I first met Gene Wilder—for dinner—when he was about to fly west and play a lead in a film I’d written called Stir Crazy. He seemed very distraught, to the point of losing consciousness. With the help of the waiter, we revived him and found out what troubled him was that he hadn’t the faintest clue as to how to play the character (he was a slavish admirer of my novel Stern and was nervous about making a mistake on something I’d written). After the waiter and I had calmed him down, I said one word: Candide. He immediately brightened and knew how to play the part. Everything’s fine, everything’s going to be great, it’s a Richard Pryor, even though we’re in prison for 110 years. Off he went, and I didn’t see him until the picture was in production.
There’s a moment in the film when he’s supposed to act crazy in the prison to get relieved from some duties, and he felt he needed my help, which was preposterous because he woke up in the morning crazy. I did what I could and later on, I made a visit to the set and saw him beside the mechanical bull that was used to practice for the real bull he’d be riding in the rodeo. He was petting the mechanical bull and saying, “Nice horsey.” I didn’t write “nice horsey,” I would never write “nice horsey,” my characters don’t say “nice horsey.” Bedwetters say “nice horsey.” So I was a bit irritated and left the set. Richard Pryor caught up with me and turned the situation around, saying, “I never met a writer like you. Take the money, don’t take any shit, and you’re out of here. I have $50 in cash, I believe I’ll do the same.”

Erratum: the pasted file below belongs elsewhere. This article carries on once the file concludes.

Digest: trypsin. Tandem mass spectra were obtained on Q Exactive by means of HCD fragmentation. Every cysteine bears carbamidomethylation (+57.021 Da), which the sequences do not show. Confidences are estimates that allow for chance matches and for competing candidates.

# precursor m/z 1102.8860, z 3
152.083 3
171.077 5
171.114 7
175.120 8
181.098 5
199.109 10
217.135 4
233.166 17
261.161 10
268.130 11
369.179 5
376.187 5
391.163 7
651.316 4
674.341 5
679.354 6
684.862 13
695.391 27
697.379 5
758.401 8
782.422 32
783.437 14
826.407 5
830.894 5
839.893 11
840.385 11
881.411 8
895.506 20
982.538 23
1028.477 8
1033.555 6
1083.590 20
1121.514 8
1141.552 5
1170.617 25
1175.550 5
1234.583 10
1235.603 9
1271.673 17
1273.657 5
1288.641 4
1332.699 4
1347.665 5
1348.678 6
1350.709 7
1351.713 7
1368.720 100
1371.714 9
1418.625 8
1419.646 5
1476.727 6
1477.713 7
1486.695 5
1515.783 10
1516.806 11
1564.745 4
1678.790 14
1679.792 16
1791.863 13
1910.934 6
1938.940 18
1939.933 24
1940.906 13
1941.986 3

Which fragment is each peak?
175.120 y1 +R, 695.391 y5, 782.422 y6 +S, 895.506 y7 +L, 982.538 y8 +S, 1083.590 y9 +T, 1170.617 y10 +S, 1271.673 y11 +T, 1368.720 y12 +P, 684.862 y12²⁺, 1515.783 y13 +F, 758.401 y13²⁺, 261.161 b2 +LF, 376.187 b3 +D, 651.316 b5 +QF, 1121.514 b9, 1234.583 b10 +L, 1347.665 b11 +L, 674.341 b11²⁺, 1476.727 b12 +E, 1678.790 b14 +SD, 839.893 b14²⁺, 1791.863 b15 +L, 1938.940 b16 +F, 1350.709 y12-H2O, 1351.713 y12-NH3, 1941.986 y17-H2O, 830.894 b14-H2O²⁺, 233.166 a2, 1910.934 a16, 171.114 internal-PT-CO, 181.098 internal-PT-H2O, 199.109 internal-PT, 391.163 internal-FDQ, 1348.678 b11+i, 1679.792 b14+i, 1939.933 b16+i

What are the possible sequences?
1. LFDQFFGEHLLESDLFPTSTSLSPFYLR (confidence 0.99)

The Times dismissed Stir Crazy as a mess. I believe they may have called it an “energetic” mess. My experience previous to that had been in the theater, and a review like that would have caused the play to close in one night. As I was to find out, the movies work in a different way. I’d pretty much crossed off Stir Crazy and gone on to do other work, but I decided on a whim to visit a theater in the East ’60s to see if any loyal friends had gone to see the movie. As it turned out, both performances were sold out. I thought it might be some sort of benefit so I took a cab uptown to a triplex and saw a line as far as the eye could see. I wondered what movie they were waiting to see and I asked one fellow in line, and he said it was Stir Crazy.
So the film went on to become a monster hit. I congratulated Gene, of course, and didn’t see much of him. Although by a strange coincidence, in this period, he married Gilda Radner, who was my wife’s roommate at Michigan. Very strange. I’d meet Gene now and then, have a casual chat with him, and come away feeling that he was a very sweet and decent man with a will of iron when it came to his performing. He had dreamed of becoming a serious actor and was cast as a clown. To play a clown brilliantly, as he did, you would have to be a serious actor. He was both a serious actor and a brilliant clown. My hope is that he’ll receive a warm welcome in comedy heaven.
Gene Wilder died at 83 this week.